The bow of the Titanic seen through the viewport of OceanGate's Titan submersible

OceanGate Expeditions

It was very clearly igneous rock going straight up in front of us. It wasn’t a shipwreck at all. It was a ridgelike structure and I straightaway noticed sponges and deep-sea corals growing there. It was a significant discovery for me because I’ve specialized in deep sea coral and sponges for the last 25 years.

We were looking at this rocky reef life structure upon which corals, including black corals, and sponges are settling and it’s really amazing. It reminded me of a seamount, an extinct underwater volcano, with the characteristic dark black igneous rock with bright white sponges just shining out at you.

The corals can have some colors to them, pinkish or reddish. But it was the fields of glass sponges–they’re made of silica and look just bone white–that were the most staggering things to see. They rise in vase-like structures or lollipop-like structures. Some bend beautifully in the current.

Mission 5 Dive Crew

Stockton Rush (left), President of OceanGate Expeditions, with the crew that discovered the Nargeolet-Fanning Ridge including author Murray Roberts (right.)

OceanGate Expeditions

I’ve seen similar densities on seamounts in the Eastern Atlantic at similar water depths and it’s really indicative of that very suitable habitat in a place that’s unchanged for long periods. Sponges are hard to age, so we often have a very poor handle on how old they are. But some were very large, and in all probability are extremely old.

You see this delicate vase coming up from the seafloor and you can see within the sponge, the lights of the submersible pick up the glassy white of the body of the sponge. There were a number of deep sea fish down there, too, like grenadiers. Some of these fish are very slow growing and extremely long lived. But deep sea corals hold the record for longest lived animal species and can live thousands of years – scientists can use carbon dating to age the corals.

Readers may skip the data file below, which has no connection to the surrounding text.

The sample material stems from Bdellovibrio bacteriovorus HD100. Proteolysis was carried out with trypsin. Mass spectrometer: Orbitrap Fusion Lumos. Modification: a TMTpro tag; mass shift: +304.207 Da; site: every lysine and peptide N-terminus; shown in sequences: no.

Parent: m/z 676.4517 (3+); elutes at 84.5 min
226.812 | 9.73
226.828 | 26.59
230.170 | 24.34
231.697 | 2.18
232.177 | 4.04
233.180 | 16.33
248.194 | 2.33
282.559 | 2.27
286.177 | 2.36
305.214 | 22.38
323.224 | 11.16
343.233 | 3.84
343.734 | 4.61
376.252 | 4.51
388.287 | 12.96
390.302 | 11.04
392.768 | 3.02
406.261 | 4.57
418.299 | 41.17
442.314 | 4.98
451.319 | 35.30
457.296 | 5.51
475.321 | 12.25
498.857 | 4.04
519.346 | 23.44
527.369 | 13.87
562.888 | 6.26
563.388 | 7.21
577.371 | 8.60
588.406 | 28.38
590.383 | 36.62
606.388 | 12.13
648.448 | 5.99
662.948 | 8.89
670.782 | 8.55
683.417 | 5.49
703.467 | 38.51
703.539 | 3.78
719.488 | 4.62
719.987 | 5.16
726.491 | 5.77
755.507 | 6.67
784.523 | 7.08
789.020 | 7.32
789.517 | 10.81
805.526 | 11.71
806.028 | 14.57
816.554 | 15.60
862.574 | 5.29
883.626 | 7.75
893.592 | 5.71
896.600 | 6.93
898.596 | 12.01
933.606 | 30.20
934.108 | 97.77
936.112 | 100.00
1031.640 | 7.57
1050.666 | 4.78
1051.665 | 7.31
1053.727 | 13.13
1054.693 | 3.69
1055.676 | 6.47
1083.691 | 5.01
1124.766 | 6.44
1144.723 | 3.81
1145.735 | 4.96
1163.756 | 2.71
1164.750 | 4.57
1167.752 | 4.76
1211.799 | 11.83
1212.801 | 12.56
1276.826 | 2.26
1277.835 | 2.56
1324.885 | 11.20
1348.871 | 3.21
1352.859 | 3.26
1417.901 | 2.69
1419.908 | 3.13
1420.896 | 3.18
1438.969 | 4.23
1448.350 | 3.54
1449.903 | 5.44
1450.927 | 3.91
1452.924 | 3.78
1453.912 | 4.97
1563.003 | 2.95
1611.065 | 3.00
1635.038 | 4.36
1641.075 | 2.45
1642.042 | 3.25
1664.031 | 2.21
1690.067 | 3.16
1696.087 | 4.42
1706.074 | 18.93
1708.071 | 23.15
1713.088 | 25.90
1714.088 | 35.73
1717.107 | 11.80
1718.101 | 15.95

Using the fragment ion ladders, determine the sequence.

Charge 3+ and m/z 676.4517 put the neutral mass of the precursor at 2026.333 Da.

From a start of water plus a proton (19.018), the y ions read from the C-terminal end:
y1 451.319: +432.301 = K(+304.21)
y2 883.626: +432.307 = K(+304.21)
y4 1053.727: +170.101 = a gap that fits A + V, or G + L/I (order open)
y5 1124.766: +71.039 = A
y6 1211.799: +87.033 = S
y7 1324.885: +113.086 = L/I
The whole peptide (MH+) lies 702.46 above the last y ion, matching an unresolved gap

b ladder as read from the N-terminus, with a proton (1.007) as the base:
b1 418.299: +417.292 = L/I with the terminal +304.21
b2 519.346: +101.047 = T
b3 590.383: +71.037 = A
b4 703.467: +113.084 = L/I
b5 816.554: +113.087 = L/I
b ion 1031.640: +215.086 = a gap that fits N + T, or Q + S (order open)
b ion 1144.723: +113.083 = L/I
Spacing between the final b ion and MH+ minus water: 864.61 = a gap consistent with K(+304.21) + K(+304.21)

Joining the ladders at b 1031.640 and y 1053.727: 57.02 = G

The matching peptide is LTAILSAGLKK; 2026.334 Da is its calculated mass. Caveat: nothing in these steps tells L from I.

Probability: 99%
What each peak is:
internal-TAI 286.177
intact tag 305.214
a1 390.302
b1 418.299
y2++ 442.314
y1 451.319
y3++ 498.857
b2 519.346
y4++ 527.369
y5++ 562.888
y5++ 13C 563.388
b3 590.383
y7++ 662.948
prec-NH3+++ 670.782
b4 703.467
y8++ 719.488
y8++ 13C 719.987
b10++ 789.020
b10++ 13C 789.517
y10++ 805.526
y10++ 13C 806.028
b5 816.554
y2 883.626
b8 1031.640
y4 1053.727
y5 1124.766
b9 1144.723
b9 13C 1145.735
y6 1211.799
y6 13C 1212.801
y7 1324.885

We find these kinds of species right across the Atlantic and have been wondering how they’re getting from place to place as effectively as they are.

We know they spawn, they liberate larvae into the water, but the biology of it is very poorly understood. And we know reefs like this, the Titanic and other shipwrecks are important stepping stones, forming a network of connectivity in the oceans.

In hundreds of years, the Titanic will return to nature again–still serving as an artificial reef but eventually deteriorating due to the iron-eating bacteria and strong ocean currents. It will become buried under the sediments and marine snow. But the volcanic ridge will still be there. This rocky ridge is a fascinating place, helping us understand how species move from one place to another. And it’s a natural deep sea reef compared to the artificial reef the Titanic now forms.

From my scientist’s standpoint, that made this a much more useful trip–when you have things to compare and contrast in nature, it helps to understand what’s driving different processes in the deep Atlantic.